(Lansing, Mich.) — Despite federal statistics indicating that the practice of payday lending places low-income residents in the way of financial harm, the Michigan House Committee on Regulatory Reform passed legislation this morning that expands payday lending in the state by allowing consumers to borrow additional money at unreasonable rates.
In 2005, Michigan legalized the issuance of high-interest, short term, payday loans. Since that time, data about these loans, collected by the federal Consumer Financial Protection Bureau, has shown that over 70 percent of borrowers take out another loan the same day one is paid off. Some 90 percent of borrowers take out another loan within 60 days.
House Bill 5097, sponsored by Rep. Brandt Iden (R-Oshtemo) would offer another, similarly high interest loan for up to $2,500 with no end date to the loan. Tom Hickson, Michigan Catholic Conference Vice President for Public Policy, raised concerns after the committee hearing about the legislation’s impact on low-income residents:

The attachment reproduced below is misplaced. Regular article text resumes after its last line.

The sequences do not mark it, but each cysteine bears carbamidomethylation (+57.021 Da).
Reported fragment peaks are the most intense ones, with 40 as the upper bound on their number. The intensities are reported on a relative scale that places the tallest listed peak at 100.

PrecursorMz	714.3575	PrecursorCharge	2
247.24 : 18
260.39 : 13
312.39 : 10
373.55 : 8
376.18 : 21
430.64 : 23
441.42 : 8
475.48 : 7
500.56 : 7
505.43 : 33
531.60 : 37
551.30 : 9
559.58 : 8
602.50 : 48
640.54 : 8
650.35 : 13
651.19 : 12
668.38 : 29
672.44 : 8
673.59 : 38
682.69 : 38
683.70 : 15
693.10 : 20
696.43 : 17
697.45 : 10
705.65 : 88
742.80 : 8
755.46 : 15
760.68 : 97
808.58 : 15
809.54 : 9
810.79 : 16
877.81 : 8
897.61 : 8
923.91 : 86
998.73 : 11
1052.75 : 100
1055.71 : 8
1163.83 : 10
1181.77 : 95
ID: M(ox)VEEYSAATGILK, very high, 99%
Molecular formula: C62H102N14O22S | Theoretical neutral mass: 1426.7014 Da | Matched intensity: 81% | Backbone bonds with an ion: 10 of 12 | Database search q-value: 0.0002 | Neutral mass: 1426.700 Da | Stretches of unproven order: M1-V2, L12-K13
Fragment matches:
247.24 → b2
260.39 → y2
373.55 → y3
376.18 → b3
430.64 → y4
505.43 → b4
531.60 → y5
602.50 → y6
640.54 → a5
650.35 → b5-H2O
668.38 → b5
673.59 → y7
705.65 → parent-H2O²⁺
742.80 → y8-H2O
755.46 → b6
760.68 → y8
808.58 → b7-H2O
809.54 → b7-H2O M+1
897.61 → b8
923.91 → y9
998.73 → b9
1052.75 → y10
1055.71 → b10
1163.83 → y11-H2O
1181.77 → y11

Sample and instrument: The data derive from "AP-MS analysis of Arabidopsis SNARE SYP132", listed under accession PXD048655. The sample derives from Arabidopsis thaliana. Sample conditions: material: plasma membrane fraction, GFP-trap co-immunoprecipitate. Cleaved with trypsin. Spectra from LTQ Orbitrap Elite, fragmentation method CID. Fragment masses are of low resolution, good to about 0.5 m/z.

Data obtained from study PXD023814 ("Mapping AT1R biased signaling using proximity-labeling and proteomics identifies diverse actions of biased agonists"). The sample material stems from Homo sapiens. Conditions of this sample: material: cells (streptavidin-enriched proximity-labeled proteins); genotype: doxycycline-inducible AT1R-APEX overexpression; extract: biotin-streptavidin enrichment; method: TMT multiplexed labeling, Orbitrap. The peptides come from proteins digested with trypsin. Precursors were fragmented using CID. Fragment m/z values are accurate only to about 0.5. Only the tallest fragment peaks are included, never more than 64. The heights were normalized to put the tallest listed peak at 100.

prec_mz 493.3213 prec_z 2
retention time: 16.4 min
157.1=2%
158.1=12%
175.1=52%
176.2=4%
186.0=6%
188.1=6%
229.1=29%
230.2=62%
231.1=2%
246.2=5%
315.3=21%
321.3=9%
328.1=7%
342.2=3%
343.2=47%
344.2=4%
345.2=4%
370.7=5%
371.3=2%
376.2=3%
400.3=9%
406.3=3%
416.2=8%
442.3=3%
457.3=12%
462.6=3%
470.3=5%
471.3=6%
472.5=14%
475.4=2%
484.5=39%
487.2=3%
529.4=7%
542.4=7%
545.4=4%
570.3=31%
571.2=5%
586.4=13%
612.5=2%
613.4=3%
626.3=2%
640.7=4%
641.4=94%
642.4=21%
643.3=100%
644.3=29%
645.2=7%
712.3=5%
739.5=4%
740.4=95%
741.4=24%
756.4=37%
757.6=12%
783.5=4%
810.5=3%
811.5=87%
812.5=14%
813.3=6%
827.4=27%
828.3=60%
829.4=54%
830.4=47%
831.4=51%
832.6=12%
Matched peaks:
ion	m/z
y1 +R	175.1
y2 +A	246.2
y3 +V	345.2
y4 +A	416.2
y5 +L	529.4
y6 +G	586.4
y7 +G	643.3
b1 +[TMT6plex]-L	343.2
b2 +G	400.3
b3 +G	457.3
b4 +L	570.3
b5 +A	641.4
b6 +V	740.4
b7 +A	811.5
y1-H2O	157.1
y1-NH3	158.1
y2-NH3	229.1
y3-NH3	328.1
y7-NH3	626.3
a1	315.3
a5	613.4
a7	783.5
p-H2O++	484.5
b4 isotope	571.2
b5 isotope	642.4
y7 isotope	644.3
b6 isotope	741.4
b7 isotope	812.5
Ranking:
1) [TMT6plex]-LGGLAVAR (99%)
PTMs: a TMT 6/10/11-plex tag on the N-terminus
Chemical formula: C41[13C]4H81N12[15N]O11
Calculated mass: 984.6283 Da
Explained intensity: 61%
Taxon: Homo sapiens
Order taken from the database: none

“It is unfortunate that legislation to expand payday lending, without proper consumer protections, passed committee today. We are concerned about the impact that this 132 percent interest rate loan will have on poor people in the State of Michigan. Data has shown that existing loans for $600 keep people in a cycle of debt. Increasing that amount to $2,500 will not help people climb out of poverty, but rather will make things worse.
“It is our hope that if this legislation moves further through the process it can be amended to include a more reasonable interest rate and an honest evaluation of someone’s ability to repay the loan. MCC stands ready to work with the legislature to achieve common sense legislation that protects those who are in a vulnerable financial position.”
Michigan Catholic Conference is the official public policy voice of the Catholic Church in this state.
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